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I strongly recommend that you double check with your teacher what topics she/he are yet to teach. With around 3 months left, there may be a few last remaining topics and it can be very useful to know what these are. It may even be worthwhile to give yourself a preview using the videos here

Get Stuck in ∼ 8 weeks

This list of topics needing attention will become a key component of your revision over the next 8 weeks. The revision checklist above has around 40 topics, so that would be around 5 topics per week – perhaps 3 on a weekend day and 2 during the week.

When focussing on a topic, I would recommend:

  1. Watch the video shown on the checklist, so for “Angles in Polygons,” that would be video 25 on www.corbettmaths.com/contents. I would recommend watching it twice, making some notes during the second viewing.
  2. Try the Practice Questions – these can be found next to video 25 on the contents page.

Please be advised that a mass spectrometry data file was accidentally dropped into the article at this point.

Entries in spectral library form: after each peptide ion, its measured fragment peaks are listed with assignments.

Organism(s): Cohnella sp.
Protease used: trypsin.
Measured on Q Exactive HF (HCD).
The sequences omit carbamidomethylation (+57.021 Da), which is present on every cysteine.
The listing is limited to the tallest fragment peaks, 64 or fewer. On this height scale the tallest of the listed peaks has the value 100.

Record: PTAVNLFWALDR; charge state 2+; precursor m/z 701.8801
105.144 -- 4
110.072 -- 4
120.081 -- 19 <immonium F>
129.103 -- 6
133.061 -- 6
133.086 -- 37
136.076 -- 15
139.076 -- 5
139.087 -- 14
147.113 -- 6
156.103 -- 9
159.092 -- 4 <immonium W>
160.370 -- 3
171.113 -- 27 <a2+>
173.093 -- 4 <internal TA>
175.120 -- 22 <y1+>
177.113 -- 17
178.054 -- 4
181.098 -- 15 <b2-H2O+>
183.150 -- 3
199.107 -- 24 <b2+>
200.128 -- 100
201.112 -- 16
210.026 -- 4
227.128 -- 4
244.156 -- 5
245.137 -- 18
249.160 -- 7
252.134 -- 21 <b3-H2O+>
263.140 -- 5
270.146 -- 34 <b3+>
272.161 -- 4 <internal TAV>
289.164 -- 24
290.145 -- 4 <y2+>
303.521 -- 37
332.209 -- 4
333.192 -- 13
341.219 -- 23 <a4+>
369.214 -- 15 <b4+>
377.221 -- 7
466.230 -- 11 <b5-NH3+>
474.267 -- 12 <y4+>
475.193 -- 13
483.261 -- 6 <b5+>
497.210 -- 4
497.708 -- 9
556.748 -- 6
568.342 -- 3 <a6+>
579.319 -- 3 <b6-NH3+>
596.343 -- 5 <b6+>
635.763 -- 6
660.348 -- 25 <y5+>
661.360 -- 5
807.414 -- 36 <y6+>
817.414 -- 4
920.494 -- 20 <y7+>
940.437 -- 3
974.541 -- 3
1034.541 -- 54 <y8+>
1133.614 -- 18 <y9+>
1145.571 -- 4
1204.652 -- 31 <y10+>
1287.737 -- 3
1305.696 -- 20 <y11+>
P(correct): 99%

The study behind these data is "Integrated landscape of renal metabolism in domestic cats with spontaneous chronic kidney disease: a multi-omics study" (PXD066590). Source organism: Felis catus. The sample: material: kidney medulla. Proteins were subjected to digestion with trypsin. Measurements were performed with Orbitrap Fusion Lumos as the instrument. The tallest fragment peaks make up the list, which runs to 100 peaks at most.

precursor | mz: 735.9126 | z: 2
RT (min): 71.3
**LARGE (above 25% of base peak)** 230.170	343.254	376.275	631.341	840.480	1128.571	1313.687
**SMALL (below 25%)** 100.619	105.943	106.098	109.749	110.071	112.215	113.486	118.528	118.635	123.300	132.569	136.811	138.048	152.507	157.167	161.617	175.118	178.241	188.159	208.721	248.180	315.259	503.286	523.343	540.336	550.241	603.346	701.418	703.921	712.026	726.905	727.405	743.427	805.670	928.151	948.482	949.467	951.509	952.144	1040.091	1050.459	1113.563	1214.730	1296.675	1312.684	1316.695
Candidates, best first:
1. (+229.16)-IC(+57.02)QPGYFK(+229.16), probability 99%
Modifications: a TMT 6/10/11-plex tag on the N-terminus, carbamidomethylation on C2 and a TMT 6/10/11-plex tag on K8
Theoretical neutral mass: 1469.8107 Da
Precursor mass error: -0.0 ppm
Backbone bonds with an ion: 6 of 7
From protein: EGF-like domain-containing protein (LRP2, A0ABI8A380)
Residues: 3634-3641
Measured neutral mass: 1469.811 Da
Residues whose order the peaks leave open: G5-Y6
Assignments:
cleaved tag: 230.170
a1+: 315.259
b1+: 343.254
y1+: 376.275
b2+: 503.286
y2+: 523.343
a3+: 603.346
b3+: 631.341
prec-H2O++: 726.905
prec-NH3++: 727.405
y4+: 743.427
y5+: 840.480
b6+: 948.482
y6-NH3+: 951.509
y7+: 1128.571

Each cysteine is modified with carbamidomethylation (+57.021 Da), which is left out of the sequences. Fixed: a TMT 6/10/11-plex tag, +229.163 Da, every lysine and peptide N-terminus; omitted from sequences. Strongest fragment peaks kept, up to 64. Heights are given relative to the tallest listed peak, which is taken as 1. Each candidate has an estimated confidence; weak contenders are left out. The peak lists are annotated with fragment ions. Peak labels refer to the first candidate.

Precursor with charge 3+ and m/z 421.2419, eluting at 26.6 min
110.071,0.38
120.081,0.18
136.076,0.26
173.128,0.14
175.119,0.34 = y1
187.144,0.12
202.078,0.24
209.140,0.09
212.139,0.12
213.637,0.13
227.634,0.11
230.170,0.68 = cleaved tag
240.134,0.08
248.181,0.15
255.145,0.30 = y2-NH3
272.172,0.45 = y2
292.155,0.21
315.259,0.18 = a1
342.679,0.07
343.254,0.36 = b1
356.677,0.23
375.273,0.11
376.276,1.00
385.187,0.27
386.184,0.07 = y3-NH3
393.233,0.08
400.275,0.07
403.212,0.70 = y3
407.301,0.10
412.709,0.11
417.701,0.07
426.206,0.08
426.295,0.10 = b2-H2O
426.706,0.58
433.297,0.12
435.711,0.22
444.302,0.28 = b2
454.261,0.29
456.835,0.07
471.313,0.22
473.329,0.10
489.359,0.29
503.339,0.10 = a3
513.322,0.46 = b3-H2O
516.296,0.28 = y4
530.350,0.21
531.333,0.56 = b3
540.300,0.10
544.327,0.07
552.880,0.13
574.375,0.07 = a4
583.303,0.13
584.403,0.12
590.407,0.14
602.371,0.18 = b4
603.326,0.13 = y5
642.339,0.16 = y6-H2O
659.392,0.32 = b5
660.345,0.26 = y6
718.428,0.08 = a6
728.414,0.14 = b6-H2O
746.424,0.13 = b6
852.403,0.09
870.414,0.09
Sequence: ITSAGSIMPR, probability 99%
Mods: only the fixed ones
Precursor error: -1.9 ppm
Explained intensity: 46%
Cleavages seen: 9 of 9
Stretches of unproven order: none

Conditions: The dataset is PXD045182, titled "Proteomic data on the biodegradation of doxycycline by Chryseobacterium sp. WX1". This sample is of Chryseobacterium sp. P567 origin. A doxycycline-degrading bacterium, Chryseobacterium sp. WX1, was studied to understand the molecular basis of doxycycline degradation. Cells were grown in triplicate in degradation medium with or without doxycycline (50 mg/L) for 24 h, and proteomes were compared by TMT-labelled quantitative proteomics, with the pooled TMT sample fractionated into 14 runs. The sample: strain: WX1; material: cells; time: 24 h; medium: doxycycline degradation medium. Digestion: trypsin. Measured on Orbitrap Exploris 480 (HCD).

3. Mark your work using the answers – links to these can be found on the contents page.
  4. Once confident, cross it off on the revision checklist. If you need a little bit more help, I’m sure your teacher would be more than happy to help you during a break/lunch if you ask nicely (I’m certain they would be impressed by how proactive you are!).

Repeat this process for all the topics needing attention.

You might find that you actually recap some of the topics on your list during your lessons… I know I would regularly ask my classes what they would like to recap in the weeks before the exam, once we had finished teaching new material.

During this 8 week spell, it is extremely important to continue practising all the topics on the list. To some extent, this will naturally happen during your lessons and via further mocks/practice tests within school, however I would definitely recommend you work on your 5-a-days. They are a great way to keep revisiting all the topics that will be on your GCSE exams. Alternatively, feel free to work on the odd past paper.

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Past Papers, Past Papers, Past Papers ∼ 6 weeks